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Thursday, 18 August 2016 15:28

Point72 Asset Management, the investment firm owned by hedge fund manager/art collector Steve Cohen, has dropped two-thirds of its stock in Sotheby’s. According to a report from the Securities and Exchange Commission, the company’s shares dropped from 3.2 million to 1 million. The firm was previously the auction house’s fifth largest shareholder. The news came weeks after the Chinese insurer, Taikang Life, acquired a 13.5% stake in Sotheby’s, making it the house’s largest shareholder.

Thursday, 18 August 2016 15:27

The Hirshhorn Museum and Sculpture Garden in Washington, D.C. is sending its monumental Yayoi Kusama exhibition on a North American tour. The show, Yayoi Kusama: Infinity Mirrors, will make stops at the Seattle Art Museum, the Broad in Los Angeles, the Art Gallery of Ontario, and the Cleveland Museum of Art, after its stint at the Hirshhorn. The exhibition includes six of Kusama’s immersive Infinity Rooms, which are extremely popular among museum-goers. The mirror-lined chambers, which are filled with dazzle LED lights, will be complemented by over sixty paintings and sculptures as well as archival material.

Wednesday, 17 August 2016 14:52

“Stuart Davis has been called one of the greatest painters of the twentieth century and the best American artist of his generation,” notes exhibition co-organizer and Whitney curator Barbara Haskell. “Faced with the choice early in his career between realism and abstraction,”  she adds, “he invented a vocabulary that harnessed the grammar of abstraction to the speed and simultaneity of modern America.” Stuart Davis: In Full Swing features approximately 100 artworks by an artist whose formal brilliance and complexity captured the energy and ebullience of popular culture and modern life.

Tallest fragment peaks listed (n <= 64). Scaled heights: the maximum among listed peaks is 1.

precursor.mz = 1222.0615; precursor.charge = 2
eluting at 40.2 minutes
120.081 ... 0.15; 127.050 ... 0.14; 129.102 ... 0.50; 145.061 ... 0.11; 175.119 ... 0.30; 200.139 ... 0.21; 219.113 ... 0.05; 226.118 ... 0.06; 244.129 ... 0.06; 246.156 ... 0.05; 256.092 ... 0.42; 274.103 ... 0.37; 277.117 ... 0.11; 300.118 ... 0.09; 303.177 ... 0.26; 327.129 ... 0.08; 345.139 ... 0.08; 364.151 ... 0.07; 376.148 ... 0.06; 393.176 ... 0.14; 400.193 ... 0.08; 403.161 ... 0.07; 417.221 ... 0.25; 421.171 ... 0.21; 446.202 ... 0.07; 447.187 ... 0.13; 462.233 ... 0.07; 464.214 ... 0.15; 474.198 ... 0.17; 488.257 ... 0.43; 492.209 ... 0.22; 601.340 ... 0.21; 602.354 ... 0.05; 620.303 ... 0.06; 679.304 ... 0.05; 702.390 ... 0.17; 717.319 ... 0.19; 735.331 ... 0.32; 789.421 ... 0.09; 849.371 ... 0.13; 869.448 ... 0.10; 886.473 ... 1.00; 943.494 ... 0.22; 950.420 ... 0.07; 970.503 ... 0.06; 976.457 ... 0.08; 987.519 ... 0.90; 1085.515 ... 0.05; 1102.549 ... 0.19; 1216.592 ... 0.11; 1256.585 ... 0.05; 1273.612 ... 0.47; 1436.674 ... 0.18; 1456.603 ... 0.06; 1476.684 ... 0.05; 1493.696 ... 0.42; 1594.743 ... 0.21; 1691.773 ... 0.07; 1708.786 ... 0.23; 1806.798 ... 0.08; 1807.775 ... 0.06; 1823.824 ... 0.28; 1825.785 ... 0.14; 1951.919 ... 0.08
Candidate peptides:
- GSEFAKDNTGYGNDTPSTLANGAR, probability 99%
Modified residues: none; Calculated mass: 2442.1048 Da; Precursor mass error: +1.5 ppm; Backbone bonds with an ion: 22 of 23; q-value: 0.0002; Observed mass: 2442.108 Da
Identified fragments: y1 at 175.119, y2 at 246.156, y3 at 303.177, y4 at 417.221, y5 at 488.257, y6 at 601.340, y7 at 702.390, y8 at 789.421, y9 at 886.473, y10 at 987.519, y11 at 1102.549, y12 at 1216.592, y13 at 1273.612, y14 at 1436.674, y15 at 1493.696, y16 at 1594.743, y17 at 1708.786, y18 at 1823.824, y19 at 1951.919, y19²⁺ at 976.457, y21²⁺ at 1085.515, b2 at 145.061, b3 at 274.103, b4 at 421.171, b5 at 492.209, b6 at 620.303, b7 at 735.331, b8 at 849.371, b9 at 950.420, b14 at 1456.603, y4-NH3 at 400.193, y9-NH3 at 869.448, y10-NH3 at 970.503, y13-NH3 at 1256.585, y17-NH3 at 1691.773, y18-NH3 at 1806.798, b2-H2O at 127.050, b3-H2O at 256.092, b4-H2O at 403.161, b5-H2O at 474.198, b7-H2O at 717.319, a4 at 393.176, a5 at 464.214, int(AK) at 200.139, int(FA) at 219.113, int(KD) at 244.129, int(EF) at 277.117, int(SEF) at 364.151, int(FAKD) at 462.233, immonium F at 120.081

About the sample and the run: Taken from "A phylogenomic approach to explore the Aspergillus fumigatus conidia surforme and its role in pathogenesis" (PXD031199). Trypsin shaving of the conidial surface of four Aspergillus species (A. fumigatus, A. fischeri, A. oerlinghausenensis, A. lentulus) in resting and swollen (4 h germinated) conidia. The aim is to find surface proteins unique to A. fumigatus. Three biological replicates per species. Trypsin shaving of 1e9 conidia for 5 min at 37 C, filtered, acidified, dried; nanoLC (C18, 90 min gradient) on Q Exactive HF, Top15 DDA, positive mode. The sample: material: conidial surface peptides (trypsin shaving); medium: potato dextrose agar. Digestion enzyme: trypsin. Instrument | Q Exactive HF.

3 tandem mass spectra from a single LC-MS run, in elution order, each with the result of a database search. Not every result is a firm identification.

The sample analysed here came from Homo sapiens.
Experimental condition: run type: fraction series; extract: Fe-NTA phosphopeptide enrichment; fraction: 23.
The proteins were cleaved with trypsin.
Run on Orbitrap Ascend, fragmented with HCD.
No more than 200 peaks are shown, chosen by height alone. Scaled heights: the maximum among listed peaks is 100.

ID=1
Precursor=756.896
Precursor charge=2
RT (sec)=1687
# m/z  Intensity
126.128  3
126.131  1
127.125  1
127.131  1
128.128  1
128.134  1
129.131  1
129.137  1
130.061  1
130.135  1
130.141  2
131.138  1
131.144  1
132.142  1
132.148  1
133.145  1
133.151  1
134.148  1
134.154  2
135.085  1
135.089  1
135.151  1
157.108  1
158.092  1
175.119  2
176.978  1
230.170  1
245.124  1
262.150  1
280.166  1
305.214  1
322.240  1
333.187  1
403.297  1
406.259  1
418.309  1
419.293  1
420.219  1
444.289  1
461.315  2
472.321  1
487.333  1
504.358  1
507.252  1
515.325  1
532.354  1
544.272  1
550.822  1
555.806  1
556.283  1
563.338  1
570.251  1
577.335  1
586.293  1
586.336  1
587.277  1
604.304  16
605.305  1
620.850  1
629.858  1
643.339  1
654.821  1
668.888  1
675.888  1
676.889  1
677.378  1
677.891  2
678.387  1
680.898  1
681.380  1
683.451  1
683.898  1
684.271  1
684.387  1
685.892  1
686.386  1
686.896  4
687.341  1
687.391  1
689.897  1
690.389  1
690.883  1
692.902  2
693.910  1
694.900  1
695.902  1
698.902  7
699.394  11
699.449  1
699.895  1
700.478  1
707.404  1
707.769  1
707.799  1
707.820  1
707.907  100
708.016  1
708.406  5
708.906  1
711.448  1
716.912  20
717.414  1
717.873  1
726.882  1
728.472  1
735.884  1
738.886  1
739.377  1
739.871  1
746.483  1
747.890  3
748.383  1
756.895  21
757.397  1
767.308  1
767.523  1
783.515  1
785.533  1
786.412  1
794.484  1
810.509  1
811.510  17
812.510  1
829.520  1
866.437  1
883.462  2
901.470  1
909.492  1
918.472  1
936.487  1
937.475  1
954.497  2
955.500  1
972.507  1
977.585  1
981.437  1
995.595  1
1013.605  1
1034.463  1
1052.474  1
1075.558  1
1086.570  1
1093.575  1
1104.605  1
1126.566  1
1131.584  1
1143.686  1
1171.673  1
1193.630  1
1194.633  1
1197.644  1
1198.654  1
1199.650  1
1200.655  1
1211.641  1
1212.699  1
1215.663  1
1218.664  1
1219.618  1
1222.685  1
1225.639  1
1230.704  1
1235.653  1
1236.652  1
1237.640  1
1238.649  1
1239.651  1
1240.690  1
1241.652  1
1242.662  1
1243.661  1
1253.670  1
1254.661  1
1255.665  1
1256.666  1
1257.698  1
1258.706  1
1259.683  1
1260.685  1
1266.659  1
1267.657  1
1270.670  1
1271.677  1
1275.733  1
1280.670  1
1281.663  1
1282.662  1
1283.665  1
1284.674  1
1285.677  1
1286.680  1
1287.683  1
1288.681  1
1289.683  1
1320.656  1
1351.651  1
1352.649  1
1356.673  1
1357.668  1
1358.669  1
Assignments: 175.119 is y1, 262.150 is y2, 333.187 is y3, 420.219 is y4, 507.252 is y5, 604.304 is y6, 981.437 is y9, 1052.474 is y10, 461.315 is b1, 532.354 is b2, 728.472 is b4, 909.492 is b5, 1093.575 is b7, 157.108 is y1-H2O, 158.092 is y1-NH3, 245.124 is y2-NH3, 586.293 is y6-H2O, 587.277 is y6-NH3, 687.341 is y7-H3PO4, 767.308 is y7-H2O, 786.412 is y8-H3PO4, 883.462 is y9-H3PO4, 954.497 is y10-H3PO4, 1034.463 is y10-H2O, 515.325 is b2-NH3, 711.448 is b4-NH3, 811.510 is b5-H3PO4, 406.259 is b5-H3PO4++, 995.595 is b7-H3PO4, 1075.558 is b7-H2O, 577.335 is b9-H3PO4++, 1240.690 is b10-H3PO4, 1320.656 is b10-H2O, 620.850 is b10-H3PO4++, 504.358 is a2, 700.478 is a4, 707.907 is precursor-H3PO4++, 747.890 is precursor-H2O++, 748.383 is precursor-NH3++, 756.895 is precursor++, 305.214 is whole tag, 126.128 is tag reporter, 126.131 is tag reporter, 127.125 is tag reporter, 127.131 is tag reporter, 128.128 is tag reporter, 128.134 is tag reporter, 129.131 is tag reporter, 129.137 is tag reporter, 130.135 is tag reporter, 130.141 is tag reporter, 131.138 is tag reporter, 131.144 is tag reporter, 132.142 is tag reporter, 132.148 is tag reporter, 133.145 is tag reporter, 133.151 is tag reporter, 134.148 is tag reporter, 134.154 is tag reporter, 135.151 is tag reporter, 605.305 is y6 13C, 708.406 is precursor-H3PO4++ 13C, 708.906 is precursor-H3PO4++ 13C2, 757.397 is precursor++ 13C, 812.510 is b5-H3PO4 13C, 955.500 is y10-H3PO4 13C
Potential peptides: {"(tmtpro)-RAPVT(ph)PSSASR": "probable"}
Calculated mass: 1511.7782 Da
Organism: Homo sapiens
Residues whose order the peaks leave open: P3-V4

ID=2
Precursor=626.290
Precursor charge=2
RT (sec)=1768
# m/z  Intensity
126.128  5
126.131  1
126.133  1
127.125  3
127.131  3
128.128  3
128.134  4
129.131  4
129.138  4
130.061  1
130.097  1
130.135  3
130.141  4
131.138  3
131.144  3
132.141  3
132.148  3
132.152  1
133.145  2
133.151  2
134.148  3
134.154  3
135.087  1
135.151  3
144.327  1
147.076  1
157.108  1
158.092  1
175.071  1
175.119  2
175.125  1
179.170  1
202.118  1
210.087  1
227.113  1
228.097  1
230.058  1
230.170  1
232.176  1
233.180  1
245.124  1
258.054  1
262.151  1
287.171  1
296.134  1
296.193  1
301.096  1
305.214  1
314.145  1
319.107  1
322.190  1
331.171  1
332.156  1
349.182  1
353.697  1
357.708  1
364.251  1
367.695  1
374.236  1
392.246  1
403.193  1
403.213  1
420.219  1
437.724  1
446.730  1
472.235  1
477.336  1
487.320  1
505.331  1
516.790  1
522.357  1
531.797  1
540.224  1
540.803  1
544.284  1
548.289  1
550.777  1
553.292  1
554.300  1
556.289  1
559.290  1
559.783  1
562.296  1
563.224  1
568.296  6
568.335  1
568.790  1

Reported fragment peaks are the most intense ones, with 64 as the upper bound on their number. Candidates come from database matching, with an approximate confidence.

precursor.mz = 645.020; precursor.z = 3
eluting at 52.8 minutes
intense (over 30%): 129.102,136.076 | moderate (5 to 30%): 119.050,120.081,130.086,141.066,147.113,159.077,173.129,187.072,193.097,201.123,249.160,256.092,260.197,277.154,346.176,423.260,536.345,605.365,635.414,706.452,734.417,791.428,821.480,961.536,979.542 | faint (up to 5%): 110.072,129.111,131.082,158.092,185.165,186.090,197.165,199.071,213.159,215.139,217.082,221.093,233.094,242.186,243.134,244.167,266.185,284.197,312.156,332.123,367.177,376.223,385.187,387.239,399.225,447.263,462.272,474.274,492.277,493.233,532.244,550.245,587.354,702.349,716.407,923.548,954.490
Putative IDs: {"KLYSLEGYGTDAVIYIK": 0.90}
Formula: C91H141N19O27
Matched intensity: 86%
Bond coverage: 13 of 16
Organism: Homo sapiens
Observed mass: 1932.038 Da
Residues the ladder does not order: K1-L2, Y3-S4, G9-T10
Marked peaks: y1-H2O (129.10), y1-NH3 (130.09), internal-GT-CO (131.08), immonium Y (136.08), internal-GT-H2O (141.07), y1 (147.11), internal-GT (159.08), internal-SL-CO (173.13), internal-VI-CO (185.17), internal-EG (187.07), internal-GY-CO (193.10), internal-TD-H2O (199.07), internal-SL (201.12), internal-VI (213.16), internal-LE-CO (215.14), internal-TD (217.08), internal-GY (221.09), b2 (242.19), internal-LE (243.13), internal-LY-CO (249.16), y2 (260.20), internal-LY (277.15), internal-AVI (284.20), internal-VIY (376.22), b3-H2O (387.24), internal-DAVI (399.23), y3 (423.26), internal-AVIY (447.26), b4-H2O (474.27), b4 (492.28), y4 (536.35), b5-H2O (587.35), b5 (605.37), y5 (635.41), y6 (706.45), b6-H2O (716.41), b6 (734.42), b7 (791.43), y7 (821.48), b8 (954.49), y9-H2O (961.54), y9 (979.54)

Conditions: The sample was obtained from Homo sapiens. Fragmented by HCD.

Wednesday, 17 August 2016 14:50

The Crystal Bridges Museum of American Art has named Lauren Haynes as its new curator of contemporary art. Haynes, who has served as the associate curator at the Studio Museum in Harlem for the past ten years, is an expert in African-American modern and contemporary art. She has organized an array of important exhibitions, including shows dedicated to Alma Thomas and Carrie Mae Weems. Haynes will assume her new post in October.

Wednesday, 17 August 2016 14:49

The Harvard Art Museums have launched a digital resource dedicated to the influential Bauhaus School. The online collection grants users access to over 32,000 objects, including textiles, photographs, paintings, and ephemera by the movement’s most notable figures, such as Josef and Anni Albers, Marcel Breuer, and Wassily Kandinsky. The works were originally assembled by Modernist master and  Bauhaus founder Walter Gropius, who later became a professor at Harvard.

Wednesday, 17 August 2016 14:48

On September 14, Sotheby’s New York will offer works from one of the world’s most renowned Asian art collections. Assembled by Roy and Marilyn Papp, the collection includes some of the finest Chinese paintings in the United States, many of which have not been on the market in over two-and-a-half decades. The sale, which features 122 lots, is expected to garner between $10 million and $15 million.

Wednesday, 17 August 2016 14:47